How to debug with the dashboards

  • A team member in the Code Review group has merged an MR which got deployed to production.

  • To verify the deployment, we can check the Code Review group's dashboard.

  • Sidekiq Error Rate panel shows an elevated error rate, specifically UpdateMergeRequestsWorker.

    Debug 1

  • If we click on Kibana: Kibana Sidekiq failed request logs link in the Extra links session, we can filter for UpdateMergeRequestsWorker, and read through the logs.

    Debug 2

  • Sentry gives us a way to find the exception where we can filter by transaction type and correlation_id from a Kibana's result item.

    Debug 3

  • A precise exception, including a stack trace, job arguments, and other information, should now appear. Happy debugging!

How to customize the dashboard

All Grafana dashboards at GitLab are generated from the Jsonnet files stored in the runbook project. Particularly, the stage group dashboards definitions are stored in /dashboards/stage-groups subfolder in the Runbook. By convention, each group has a corresponding Jsonnet file. The dashboards are synced with GitLab stage group data every month. Expansion and customization are one of the key principles used when we designed this system. To customize your group's dashboard, you need to edit the corresponding file and follow the Runbook workflow. The dashboard is updated after the MR is merged. Looking at an autogenerated file, for example, product_planning.dashboard.jsonnet:

// This file is autogenerated using scripts/update_stage_groups_dashboards.rb
// Please feel free to customize this file.
local stageGroupDashboards = import './stage-group-dashboards.libsonnet';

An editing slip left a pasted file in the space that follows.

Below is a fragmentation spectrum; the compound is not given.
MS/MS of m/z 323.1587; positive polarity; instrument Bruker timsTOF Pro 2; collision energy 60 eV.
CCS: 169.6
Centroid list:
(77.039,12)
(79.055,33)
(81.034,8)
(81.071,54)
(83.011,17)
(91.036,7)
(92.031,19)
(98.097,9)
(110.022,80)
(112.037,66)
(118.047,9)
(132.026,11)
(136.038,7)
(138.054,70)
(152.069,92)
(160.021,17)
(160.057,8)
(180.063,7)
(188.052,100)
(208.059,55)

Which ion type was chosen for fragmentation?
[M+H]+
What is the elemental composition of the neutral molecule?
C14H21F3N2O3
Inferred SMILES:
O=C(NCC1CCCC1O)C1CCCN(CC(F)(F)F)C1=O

We provide basic customization to filter out the components essential to your group's activities. By default, only the web, api, and sidekiq components are available in the dashboard, while git is hidden. See how to enable available components and optional graphs.

You can also append further information or custom metrics to a dashboard. This is an example that adds some links and a total request rate on the top of the page:

local stageGroupDashboards = import './stage-group-dashboards.libsonnet';
local grafana = import 'github.com/grafana/grafonnet-lib/grafonnet/grafana.libsonnet';
local basic = import 'grafana/basic.libsonnet';

    title='Group information',
      Useful link for the Source Code Management group dashboard:
      - [Issue list](https://gitlab.com/groups/gitlab-org/-/issues?scope=all&state=opened&label_name%5B%5D=repository)
      - [Epic list](https://gitlab.com/groups/gitlab-org/-/epics?label_name[]=repository)
  gridPos={ x: 0, y: 0, w: 24, h: 4 }
    title='Total Request Rate',
    yAxisLabel='Requests per Second',
      sum (
  gridPos={ x: 0, y: 0, w: 24, h: 7 }

Stage Group Dashboard Customization

If you want to see the workflow in action, we've recorded a pairing session on customizing a dashboard, available on GitLab Unfiltered.

For deeper customization and more complicated metrics, visit the Grafonnet lib project and the GitLab Prometheus Metrics documentation.

Optional Graphs

Some Graphs aren't relevant for all groups, so they aren't added to the dashboard by default. They can be added by customizing the dashboard.

By default, only the web, api, and sidekiq metrics are shown. If you wish to see the metrics from the git fleet (or any other component that might be added in the future), this could be configured as follows:

.dashboard('source_code', components=stageGroupDashboards.supportedComponents)

If your group is interested in Sidekiq job durations and their thresholds, these graphs can be added by calling the .addSidekiqJobDurationByUrgency function: